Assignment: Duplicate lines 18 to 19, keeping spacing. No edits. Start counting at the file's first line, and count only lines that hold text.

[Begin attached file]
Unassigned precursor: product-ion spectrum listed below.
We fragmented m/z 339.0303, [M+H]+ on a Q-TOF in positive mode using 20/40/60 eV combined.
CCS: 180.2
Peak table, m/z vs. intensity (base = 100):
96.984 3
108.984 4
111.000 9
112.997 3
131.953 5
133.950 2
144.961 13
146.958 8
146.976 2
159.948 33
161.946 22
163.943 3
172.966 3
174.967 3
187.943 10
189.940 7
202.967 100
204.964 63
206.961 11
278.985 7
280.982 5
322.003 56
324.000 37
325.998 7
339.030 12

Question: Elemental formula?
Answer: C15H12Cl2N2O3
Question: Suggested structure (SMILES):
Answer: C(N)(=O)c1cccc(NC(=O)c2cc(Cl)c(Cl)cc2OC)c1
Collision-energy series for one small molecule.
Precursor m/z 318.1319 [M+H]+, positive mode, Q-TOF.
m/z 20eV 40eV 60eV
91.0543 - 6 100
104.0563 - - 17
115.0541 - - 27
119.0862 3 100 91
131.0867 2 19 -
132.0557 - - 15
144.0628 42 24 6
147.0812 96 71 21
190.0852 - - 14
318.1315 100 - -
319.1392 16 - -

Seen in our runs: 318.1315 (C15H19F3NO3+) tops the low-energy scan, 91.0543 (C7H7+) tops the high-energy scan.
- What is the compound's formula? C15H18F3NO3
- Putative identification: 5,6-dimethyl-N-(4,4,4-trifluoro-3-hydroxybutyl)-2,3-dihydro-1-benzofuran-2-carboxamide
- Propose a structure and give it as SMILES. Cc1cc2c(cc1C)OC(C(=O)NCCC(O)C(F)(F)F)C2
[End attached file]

174.967 3
187.943 10